Mrs. Simpson Miller would be all but unbeatable at the polls were her government to reduce crime significantly. And the most likely way to achieve this would be to put the best qualified person in charge ­ regardless of his background ­ and give him a completely free hand. A multi-source problem like crime certainly requires a multi-pronged approach. But passing the right laws and getting the right equipment must be a non-negotiable in any crime-fighting plan. God knows why a country with the highest murder rate in the world still does not even have appropriate DNA testing laws and DNA testing equipment.

But Portia Simpson Miller alone cannot lead Jamaica into a new era. After all, Bustamante could not have created a peaceful democratic Jamaica without Norman Manley's help. Neither was anyone's lapdog and they competed vigorously as they swapped roles of national leader and opposition leader. But whatever their differences, both recognised that crossing certain boundaries leads to chaos. The same could not be said for Michael Manley and Edward Seaga.


Both 'Team Jamaica' Portia Simpson Miller and 'New And Different' Bruce Golding have talked a lot about putting country before party. Well, they now have a chance to put their money were their mouths are by joining hands to rid Jamaica of the political tribalism they have condemned so strongly.

People still talk excitedly of Portia Simpson Miller crossing party lines on the fireman pay issue. And some well-informed persons insist that if she had been given the chance she would have named Edward Seaga the next Governor-General. All of which gives genuine hope that she will make a genuine effort to end the political antagonism haunting the country. To many, her yellow shirted supporters at the PNP election almost seemed to belong to a new party.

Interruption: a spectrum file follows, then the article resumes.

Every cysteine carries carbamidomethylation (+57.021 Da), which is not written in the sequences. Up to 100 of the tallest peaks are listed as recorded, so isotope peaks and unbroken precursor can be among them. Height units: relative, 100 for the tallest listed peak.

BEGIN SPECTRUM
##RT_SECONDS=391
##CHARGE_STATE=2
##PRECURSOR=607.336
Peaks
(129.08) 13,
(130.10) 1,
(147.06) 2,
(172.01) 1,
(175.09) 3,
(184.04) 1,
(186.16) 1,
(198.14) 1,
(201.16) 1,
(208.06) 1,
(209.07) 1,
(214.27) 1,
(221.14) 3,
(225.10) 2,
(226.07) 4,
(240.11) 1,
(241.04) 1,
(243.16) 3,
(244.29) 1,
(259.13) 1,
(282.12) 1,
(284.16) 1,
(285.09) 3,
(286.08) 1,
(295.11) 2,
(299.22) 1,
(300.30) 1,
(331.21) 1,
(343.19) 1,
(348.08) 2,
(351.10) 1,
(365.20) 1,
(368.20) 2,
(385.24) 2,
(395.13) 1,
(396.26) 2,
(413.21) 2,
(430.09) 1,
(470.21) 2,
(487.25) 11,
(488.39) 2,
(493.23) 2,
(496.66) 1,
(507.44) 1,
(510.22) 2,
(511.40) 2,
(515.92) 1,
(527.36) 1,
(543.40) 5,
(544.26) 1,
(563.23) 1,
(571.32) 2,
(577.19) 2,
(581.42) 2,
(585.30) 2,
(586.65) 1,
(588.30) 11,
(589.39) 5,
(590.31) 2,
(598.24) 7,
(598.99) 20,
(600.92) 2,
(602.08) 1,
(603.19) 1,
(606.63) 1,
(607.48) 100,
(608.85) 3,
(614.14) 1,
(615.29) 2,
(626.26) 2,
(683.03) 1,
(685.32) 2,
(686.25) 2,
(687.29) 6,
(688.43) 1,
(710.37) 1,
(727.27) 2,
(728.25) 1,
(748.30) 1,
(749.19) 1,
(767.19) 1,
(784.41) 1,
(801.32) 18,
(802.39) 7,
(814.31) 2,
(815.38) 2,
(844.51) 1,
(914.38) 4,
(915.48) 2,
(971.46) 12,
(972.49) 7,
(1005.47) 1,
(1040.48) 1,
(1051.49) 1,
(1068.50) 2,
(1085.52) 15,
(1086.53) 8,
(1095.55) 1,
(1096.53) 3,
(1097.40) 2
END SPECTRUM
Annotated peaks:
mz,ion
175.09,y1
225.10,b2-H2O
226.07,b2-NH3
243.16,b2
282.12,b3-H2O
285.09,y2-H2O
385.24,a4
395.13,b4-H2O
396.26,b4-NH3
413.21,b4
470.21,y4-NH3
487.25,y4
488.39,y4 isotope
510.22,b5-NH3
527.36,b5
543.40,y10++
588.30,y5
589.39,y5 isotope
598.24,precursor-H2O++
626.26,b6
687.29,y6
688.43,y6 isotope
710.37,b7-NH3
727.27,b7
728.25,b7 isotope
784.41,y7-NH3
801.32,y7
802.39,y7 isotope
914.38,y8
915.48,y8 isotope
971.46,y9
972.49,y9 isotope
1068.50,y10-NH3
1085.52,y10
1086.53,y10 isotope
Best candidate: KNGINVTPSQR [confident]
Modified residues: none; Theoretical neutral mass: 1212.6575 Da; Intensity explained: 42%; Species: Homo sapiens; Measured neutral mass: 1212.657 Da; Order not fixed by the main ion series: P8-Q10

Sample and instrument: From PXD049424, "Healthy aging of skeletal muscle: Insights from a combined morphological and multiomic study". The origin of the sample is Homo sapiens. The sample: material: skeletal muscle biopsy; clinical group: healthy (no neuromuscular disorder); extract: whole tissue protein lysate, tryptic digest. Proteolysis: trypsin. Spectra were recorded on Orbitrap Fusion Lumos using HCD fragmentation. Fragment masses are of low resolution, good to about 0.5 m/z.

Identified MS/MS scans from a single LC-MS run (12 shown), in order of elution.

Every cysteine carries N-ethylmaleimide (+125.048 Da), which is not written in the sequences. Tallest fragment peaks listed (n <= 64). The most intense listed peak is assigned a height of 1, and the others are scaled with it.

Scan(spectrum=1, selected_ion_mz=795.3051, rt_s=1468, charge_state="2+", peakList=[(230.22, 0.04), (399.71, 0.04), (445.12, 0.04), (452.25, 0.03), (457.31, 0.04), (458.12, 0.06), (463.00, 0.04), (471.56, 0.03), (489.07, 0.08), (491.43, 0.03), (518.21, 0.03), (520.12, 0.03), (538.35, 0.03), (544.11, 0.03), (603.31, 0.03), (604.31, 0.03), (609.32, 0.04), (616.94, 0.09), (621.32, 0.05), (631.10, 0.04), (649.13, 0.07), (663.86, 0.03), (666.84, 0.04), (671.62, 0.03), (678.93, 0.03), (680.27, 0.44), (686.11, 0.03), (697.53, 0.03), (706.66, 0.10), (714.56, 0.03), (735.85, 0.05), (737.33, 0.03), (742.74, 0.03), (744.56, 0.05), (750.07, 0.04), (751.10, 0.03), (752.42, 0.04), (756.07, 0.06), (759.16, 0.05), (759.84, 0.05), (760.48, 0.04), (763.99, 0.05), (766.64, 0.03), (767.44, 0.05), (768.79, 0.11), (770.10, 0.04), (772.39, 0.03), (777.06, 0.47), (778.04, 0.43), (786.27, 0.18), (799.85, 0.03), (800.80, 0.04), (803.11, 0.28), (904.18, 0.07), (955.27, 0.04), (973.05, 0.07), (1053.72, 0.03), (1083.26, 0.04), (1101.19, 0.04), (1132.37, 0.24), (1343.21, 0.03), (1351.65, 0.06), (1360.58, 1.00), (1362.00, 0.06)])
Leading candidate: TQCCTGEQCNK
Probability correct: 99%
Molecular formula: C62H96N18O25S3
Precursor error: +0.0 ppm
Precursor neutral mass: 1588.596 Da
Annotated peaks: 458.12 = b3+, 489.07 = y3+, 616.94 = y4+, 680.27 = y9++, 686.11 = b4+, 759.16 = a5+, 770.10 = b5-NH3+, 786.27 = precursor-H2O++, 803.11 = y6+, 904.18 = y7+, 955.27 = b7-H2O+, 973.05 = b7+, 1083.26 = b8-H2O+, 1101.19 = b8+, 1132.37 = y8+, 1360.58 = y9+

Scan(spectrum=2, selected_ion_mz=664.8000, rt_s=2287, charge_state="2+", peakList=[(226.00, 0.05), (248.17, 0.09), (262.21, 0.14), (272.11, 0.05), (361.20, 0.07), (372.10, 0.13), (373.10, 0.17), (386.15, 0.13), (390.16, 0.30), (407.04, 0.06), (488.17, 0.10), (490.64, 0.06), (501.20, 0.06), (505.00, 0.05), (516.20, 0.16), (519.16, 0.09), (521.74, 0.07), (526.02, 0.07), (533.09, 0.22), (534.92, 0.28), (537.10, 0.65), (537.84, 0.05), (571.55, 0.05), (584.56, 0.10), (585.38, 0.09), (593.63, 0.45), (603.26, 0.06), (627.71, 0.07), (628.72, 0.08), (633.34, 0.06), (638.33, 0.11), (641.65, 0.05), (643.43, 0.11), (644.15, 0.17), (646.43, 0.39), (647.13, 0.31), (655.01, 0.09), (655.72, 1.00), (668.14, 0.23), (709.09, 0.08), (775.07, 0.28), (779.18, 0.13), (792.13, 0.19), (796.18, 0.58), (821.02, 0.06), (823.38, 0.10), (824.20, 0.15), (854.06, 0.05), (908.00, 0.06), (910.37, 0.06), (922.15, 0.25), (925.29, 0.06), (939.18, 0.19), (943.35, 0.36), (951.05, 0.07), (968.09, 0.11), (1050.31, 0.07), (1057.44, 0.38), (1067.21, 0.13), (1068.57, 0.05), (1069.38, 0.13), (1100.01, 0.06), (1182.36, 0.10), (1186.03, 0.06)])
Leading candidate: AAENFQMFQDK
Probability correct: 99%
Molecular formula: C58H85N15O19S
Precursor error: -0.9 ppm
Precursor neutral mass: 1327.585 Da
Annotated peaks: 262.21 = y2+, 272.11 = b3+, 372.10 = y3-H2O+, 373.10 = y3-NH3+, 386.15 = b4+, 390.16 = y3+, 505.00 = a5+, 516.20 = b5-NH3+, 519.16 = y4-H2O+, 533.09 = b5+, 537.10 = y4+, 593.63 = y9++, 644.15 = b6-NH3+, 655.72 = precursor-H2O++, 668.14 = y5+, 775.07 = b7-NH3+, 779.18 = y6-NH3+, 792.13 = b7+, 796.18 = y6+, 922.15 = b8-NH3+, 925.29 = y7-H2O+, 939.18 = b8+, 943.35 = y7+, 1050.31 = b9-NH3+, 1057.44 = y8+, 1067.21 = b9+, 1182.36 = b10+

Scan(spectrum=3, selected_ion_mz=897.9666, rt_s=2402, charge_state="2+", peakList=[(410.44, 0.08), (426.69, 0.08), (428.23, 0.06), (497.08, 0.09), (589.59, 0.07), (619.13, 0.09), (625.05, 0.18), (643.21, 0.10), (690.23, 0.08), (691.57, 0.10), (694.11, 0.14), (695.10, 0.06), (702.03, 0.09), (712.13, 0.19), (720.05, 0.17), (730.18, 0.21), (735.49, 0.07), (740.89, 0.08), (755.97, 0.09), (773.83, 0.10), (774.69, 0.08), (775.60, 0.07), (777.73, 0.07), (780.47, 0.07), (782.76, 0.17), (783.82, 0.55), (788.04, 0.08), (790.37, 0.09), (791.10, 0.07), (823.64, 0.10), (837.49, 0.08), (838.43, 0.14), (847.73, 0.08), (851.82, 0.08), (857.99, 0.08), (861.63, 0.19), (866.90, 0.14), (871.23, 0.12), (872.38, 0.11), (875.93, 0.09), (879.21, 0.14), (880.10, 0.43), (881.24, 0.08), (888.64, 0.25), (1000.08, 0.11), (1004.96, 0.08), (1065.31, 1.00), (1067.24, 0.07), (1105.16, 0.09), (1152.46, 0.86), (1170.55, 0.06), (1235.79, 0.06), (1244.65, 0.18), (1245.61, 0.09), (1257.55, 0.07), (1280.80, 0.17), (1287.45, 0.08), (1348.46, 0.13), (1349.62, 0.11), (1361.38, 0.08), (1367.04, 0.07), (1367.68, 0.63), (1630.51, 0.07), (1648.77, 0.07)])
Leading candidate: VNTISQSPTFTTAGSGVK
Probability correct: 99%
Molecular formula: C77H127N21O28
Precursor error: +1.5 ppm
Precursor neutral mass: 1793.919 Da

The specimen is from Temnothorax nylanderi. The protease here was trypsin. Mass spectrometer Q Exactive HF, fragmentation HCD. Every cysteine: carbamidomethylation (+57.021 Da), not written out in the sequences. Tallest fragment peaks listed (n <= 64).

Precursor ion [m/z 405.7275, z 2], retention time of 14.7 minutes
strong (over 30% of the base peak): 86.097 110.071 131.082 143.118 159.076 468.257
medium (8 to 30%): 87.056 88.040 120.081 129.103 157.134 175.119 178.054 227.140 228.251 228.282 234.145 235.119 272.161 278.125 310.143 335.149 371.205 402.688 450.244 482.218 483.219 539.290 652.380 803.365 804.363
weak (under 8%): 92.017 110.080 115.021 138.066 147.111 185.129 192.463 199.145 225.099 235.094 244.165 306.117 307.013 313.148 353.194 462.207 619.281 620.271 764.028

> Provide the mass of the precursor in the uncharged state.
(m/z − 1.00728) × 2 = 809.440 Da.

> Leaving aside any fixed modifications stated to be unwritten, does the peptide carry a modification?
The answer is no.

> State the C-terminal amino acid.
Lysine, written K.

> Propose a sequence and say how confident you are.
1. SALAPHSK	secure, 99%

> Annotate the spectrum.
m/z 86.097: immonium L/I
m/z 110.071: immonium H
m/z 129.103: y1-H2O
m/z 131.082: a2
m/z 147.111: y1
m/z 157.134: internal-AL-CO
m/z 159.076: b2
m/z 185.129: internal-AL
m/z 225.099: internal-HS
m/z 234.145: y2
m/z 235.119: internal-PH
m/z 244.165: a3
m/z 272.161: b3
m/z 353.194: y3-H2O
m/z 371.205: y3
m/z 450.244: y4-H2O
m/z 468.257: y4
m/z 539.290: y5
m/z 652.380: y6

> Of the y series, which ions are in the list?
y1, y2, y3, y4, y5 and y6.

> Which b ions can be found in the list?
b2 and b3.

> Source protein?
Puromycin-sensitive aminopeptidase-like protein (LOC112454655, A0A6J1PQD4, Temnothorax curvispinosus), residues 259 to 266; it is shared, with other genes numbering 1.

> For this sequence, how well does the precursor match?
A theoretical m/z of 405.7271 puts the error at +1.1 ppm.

Indeed, the welcome respite from green and orange was reminiscent of Bruce Golding's 'no more tribalism' message when the National Democratic Movement was launched. We haven't heard much of this since he became Opposition Leader. Some say this proves he really was only a political opportunist all along. Others hope he still believes it and that only housekeeping details made him put 'no more old time politics' on the back burner. But now is the time for Bruce to show what he is truly made of.


A few years back Mr. Golding boldly challenged the then Prime Minister and Opposition Leader to "Let us walk hand in hand together through the garrisons to show people that their leaders really do not believe in political tribes." His offer was spurned then. But given Mrs. Simpson Miller's concilia-tory approach, surely she would not reject such an invitation?

A cynical friend with first-hand knowledge of the political process laughs at my naivety. "Man, you guys suck up the cool aid quick. You expect the guy who built the Spanish Town garrison to became a 'peacemaker'! And a lady who has the tightest sardine can constituency outside Tivoli to become 'Mother of all Jamaica'! You think they used to call Golding 'the warlord' because him nice and sweet? And you think 'Mama P' used to poll 110 per cent of registered voters because she is all sugar and spice?


"I've seen them up close in action and I tell you Pollyannas that all politicians care bout is winning power. Every single last jack man and woman of them! If they don't think something is going to get them closer to that, they not going to do it! And even if by some miracle Bruce and Portia wanted to, their colleagues would never agree. Wake up and smell the high grade man and stop dreaming!"

Sadly, though my heart wants to believe that Portia and Bruce really mean what they say, my head mostly agrees with him. Life, alas, teaches the truth of Ambrose Bierce's bitter definition of a pessimist as "someone who insists on calling a spade a spade." But though 'man never is, but always to be blest', hope springs eternal within the human breast.

But, wouldn't it be wonderful to see the Prime Minister and Opposition Leader hand in hand leading a march through the inner cities and signaling to the nation through actions and not words that a new day has dawned?